News / Asia

Revelation of N. Korean Leader's Wife Denotes Break with Tradition

North Korean leader Kim Jong-Un (R) applauds with his wife Ri Sol-Ju (L) during a demonstration performance by the newly formed Moranbong band in Pyongyang in this undated picture released by the KCNA July 9, 2012
North Korean leader Kim Jong-Un (R) applauds with his wife Ri Sol-Ju (L) during a demonstration performance by the newly formed Moranbong band in Pyongyang in this undated picture released by the KCNA July 9, 2012
SEOUL – The revelation that North Korea's leader is married is raising questions about the announcement's significance and whether it is a sign of change in the reclusive country. 

Kim Jong Un's spouse was revealed in low-key fashion during a broadcast in Pyongyang Wednesday.  Describing the opening ceremony at the Rungna People's Pleasure Ground, the television announcer noted Kim's presence and that of "his wife, Ri Sol Ju."

The announcer proclaimed that "all the participants enthusiastically welcomed them, loudly shouting "mansei!" - the traditional Korean cheer for long life.

State media did not elaborate about the woman with a short stylish haircut.

Most observers discount reports she appears to be a singer with a nearly identical name who performed during a 2010 New Year's Eve concert in Pyongyang.

Family ties

Several South Korean media reports and one prominent analyst say Kim's wife is 27 years old and holds an advanced degree in natural science. Her father is reported to be a college professor and her mother a hospital administrator.

South Korea’s National Intelligence Service reportedly told a briefing for national assembly members some different background information. According to an opposition lawmaker, the spy agency believes Ri was born in 1989, studied vocal music in China and married Kim in 2009. It also says she visited South Korea in 2005 as a member of a cheerleading squad for an inter-Korean athletic event.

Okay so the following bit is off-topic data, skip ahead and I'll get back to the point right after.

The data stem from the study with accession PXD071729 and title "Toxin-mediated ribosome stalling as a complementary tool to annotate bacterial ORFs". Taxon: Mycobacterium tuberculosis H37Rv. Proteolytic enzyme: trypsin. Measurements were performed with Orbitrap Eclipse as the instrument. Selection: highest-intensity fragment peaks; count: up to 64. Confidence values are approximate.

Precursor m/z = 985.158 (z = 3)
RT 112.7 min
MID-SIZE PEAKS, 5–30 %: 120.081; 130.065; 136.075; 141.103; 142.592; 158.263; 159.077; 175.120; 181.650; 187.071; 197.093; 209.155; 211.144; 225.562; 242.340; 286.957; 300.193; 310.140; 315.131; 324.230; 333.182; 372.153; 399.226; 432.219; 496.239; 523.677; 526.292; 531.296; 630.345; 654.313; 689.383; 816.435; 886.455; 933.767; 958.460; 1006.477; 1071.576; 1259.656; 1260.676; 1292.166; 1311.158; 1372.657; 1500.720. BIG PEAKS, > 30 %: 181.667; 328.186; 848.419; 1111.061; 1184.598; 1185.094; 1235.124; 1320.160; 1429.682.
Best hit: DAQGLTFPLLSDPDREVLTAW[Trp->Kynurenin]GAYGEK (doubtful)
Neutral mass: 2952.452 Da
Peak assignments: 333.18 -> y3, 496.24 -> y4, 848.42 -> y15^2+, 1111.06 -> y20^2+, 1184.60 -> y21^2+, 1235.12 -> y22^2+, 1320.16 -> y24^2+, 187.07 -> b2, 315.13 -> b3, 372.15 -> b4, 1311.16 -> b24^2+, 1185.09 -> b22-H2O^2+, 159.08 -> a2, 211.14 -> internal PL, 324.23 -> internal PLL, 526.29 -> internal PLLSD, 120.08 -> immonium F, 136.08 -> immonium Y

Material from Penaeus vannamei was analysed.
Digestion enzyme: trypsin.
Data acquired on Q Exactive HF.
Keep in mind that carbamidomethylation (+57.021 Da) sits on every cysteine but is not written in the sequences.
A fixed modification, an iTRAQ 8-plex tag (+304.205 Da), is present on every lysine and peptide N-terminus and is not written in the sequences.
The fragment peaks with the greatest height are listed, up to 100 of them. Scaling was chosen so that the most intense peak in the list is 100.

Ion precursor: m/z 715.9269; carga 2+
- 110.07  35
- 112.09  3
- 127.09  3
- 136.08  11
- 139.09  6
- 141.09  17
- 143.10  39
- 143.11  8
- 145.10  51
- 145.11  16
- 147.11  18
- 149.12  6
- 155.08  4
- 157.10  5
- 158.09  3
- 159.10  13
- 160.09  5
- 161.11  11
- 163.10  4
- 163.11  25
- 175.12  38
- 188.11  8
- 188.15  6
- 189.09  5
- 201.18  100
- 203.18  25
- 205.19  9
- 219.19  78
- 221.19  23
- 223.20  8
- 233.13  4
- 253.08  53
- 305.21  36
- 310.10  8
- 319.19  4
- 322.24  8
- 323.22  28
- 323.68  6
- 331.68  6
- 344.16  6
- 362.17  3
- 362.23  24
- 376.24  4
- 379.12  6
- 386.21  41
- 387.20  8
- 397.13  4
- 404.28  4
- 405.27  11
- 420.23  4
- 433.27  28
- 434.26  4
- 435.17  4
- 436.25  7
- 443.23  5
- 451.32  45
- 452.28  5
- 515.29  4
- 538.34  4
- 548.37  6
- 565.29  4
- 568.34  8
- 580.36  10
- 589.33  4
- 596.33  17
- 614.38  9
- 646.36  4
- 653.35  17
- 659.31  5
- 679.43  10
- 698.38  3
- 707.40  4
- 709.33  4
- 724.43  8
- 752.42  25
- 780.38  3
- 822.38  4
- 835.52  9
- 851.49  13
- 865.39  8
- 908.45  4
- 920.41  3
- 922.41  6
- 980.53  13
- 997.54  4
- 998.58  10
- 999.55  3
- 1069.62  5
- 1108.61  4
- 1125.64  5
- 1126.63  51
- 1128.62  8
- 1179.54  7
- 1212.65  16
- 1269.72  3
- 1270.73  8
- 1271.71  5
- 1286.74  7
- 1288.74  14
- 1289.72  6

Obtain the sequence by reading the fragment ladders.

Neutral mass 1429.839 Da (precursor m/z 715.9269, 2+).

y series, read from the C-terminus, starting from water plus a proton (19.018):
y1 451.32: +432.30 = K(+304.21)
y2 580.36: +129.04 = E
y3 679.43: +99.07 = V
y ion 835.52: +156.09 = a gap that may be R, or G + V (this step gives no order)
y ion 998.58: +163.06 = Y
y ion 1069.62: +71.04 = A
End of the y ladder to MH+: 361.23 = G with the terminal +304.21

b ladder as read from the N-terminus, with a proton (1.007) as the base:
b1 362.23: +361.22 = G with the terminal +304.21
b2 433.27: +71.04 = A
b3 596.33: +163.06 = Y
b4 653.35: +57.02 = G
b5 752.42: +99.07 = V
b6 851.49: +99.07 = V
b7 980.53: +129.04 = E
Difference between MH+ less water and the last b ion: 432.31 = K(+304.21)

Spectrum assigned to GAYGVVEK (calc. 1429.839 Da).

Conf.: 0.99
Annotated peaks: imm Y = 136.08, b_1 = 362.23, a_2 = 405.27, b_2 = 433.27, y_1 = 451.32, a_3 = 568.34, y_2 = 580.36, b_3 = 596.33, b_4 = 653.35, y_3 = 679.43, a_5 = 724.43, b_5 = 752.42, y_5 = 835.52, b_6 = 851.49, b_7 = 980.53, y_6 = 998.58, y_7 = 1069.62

Some reports say she recently underwent six months of "first lady training." And there is speculation Kim may have fathered a daughter with Ri.

Considering what little information is typically revealed about North Korea's leadership, such details might never be officially confirmed.

Break with tradition

But Yang Moo-jin, a professor at the University of North Korean Studies in Seoul, says the latest revelation heralds a clear break with tradition. Yang contends this demonstrates North Korea is preparing to open and reform. But Professor Yang says the public revelation of the marriage also carries risks for Kim.

Yang says both of North Korea's previous leaders had several wives and it is difficult to predict how many spouses Kim Jong Un will have. Thus, it is quite a bold and unprecedented move for him, Yang says, considering almost nothing was revealed publicly by Kim's grandfather and father about their private lives.

Kim, believed to be 29, came to power following the death of his father last December. Yang predicts  His wife will also play another unprecedented role.

The professor foresees Kim Jong Un's wife eventually accompanying her husband in summit diplomacy with officials from South Korea, China and Russia in line with a trend of international society.

Diplomatic relations

Asked about the revelation the leader of impoverished North Korea is indeed married, U.S. State Department spokeswoman Victoria Nuland responded diplomatically.